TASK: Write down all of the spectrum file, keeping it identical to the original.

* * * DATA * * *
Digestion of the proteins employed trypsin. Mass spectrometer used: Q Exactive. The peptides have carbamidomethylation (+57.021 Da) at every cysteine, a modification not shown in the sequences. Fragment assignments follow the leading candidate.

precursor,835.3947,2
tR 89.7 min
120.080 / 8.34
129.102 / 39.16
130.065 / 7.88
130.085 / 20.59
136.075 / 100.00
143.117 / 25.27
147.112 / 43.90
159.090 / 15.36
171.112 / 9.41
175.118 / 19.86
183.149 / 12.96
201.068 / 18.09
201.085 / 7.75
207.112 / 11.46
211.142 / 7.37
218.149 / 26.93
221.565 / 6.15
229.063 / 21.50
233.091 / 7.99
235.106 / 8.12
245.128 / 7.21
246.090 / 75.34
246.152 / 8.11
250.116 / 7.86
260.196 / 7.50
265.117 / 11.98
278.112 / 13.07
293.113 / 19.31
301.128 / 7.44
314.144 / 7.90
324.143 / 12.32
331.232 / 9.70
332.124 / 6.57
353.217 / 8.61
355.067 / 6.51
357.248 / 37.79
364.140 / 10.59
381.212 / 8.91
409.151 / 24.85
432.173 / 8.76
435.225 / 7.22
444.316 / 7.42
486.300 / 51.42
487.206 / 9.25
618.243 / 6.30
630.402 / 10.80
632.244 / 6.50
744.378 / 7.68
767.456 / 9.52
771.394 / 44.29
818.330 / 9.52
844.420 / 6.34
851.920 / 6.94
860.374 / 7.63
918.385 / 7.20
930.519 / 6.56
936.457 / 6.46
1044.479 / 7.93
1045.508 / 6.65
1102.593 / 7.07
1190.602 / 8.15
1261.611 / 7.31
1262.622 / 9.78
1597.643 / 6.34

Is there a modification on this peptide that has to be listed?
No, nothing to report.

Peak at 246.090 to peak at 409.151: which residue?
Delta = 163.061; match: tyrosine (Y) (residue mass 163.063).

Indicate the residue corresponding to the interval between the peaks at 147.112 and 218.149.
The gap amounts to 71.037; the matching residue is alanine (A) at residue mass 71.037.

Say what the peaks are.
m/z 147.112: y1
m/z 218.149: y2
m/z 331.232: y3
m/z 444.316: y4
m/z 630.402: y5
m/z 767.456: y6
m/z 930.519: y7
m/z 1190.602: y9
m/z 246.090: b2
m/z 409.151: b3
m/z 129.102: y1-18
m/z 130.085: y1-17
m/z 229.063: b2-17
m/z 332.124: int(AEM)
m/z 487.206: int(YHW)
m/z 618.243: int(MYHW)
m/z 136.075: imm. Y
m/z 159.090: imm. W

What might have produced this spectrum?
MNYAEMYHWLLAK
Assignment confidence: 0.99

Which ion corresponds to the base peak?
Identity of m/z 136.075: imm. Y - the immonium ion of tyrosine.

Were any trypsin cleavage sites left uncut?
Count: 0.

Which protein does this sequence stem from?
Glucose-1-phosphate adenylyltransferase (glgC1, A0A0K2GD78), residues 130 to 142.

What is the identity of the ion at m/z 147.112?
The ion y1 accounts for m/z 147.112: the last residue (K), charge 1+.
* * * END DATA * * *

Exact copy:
Digestion of the proteins employed trypsin. Mass spectrometer used: Q Exactive. The peptides have carbamidomethylation (+57.021 Da) at every cysteine, a modification not shown in the sequences. Fragment assignments follow the leading candidate.

precursor,835.3947,2
tR 89.7 min
120.080 / 8.34
129.102 / 39.16
130.065 / 7.88
130.085 / 20.59
136.075 / 100.00
143.117 / 25.27
147.112 / 43.90
159.090 / 15.36
171.112 / 9.41
175.118 / 19.86
183.149 / 12.96
201.068 / 18.09
201.085 / 7.75
207.112 / 11.46
211.142 / 7.37
218.149 / 26.93
221.565 / 6.15
229.063 / 21.50
233.091 / 7.99
235.106 / 8.12
245.128 / 7.21
246.090 / 75.34
246.152 / 8.11
250.116 / 7.86
260.196 / 7.50
265.117 / 11.98
278.112 / 13.07
293.113 / 19.31
301.128 / 7.44
314.144 / 7.90
324.143 / 12.32
331.232 / 9.70
332.124 / 6.57
353.217 / 8.61
355.067 / 6.51
357.248 / 37.79
364.140 / 10.59
381.212 / 8.91
409.151 / 24.85
432.173 / 8.76
435.225 / 7.22
444.316 / 7.42
486.300 / 51.42
487.206 / 9.25
618.243 / 6.30
630.402 / 10.80
632.244 / 6.50
744.378 / 7.68
767.456 / 9.52
771.394 / 44.29
818.330 / 9.52
844.420 / 6.34
851.920 / 6.94
860.374 / 7.63
918.385 / 7.20
930.519 / 6.56
936.457 / 6.46
1044.479 / 7.93
1045.508 / 6.65
1102.593 / 7.07
1190.602 / 8.15
1261.611 / 7.31
1262.622 / 9.78
1597.643 / 6.34

Is there a modification on this peptide that has to be listed?
No, nothing to report.

Peak at 246.090 to peak at 409.151: which residue?
Delta = 163.061; match: tyrosine (Y) (residue mass 163.063).

Indicate the residue corresponding to the interval between the peaks at 147.112 and 218.149.
The gap amounts to 71.037; the matching residue is alanine (A) at residue mass 71.037.

Say what the peaks are.
m/z 147.112: y1
m/z 218.149: y2
m/z 331.232: y3
m/z 444.316: y4
m/z 630.402: y5
m/z 767.456: y6
m/z 930.519: y7
m/z 1190.602: y9
m/z 246.090: b2
m/z 409.151: b3
m/z 129.102: y1-18
m/z 130.085: y1-17
m/z 229.063: b2-17
m/z 332.124: int(AEM)
m/z 487.206: int(YHW)
m/z 618.243: int(MYHW)
m/z 136.075: imm. Y
m/z 159.090: imm. W

What might have produced this spectrum?
MNYAEMYHWLLAK
Assignment confidence: 0.99

Which ion corresponds to the base peak?
Identity of m/z 136.075: imm. Y - the immonium ion of tyrosine.

Were any trypsin cleavage sites left uncut?
Count: 0.

Which protein does this sequence stem from?
Glucose-1-phosphate adenylyltransferase (glgC1, A0A0K2GD78), residues 130 to 142.

What is the identity of the ion at m/z 147.112?
The ion y1 accounts for m/z 147.112: the last residue (K), charge 1+.